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Global Polio Eradication Initiative

The Global Polio Eradication Initiative is an initiative created in 1988, just after the World Health Assembly resolved to eradicate the disease poliomyelitis by the year 2000. It was described by the World Health Organization as the largest public health initiative in history.[1]


The strategy for the eradication of polio rests on immunizing every at risk child until there is no one left for the disease to transmit to and the disease eventually dies out. The Initiative is spearheaded by the following Organizations:

  • WHO (World Health Organization) who are responsible for planning, technical direction, surveillance and eradication certification.
  • Rotary International whose responsibilities include fundraising, advocacy, and volunteer recruitment.
  • The CDC who are in charge of deploying scientists and public health experts to WHO and UNICEF.
  • UNICEF is in charge of the distribution of the vaccine and helping countries develop communication and awareness strategies.
  • The Gates Foundation as well provided a large portion of the funding.[2]

Key tactics used by the GPEI include strengthening childhood immunization through oral vaccines, conducting surveillance through investigation of acute flaccid paralysis cases among children under 15 years old (in order to determine areas where the virus is truly eradicated), and conducting "mop up" campaigns in areas where cases of polio have been identified.[3]


By 2012 the GPEI had raised 9 billion dollars in funding[4] and in alone 2011 the GPEI received a 1.1 billion dollars, for a budget of 0.98 billion dollars. 30% of their funding came from the Gates Foundation 30% from developed governments, 27% from countries at risk of polio, and the rest was made up of donations from non profits, private funders, and other foundations. It is likely that the GPEI will become almost entirely funded by private organizations in the future.[5]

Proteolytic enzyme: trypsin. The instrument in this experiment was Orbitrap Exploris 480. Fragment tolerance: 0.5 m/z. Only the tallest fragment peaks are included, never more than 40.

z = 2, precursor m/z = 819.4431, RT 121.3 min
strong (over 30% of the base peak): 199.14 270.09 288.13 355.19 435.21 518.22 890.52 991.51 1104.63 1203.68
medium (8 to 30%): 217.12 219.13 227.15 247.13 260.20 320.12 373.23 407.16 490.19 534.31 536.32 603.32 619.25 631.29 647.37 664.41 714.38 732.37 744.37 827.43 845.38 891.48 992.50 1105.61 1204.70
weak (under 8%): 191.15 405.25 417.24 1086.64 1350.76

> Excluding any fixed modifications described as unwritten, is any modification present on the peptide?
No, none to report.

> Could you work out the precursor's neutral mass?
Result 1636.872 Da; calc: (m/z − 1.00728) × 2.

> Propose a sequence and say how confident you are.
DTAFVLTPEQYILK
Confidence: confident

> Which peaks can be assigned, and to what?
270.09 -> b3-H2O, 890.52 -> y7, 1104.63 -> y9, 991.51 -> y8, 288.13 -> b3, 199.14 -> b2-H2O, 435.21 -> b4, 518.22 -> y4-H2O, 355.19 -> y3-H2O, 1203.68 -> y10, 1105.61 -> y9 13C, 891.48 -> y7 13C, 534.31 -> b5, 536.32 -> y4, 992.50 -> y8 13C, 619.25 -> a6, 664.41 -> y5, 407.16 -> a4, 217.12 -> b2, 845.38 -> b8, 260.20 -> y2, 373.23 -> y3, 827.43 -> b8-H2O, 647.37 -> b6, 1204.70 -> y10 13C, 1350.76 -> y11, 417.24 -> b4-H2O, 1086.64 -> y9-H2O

In 1995 a Global Certification Commission was created to oversee the certification of the eradication of wild-type poliovirus transmissions. Certification for the six WHO regions requires all of the countries in that region to be certified by the commission. By the year 2000 both the regions of the Western Pacific and the Americas met the criteria to be certified free of polio transmissions.[6] By 2012 the initial number of estimated cases in 1988 of 350,000 across 125 endemic countries has dropped to 650 confirmed cases. In addition the 3 of the six WHO regions are now certified polio eradicated (Europe, the Americas, The West Pacific). India, which many thought would face the greatest challenge to eradication was removed from the list of endemic countries. According to the most recent study by the GPEI, in 2016, there are only three countries still listed as endemic, Nigeria, Afghanistan and Pakistan.[7]

It is owing to this dramatic reduction that the funding for the GPEI will likely soon come entirely from private donors and foundations such as the Gates Foundation instead of from individual countries. In fact Bill Gates has listed polio eradication as one of his "Top Personal Priorities".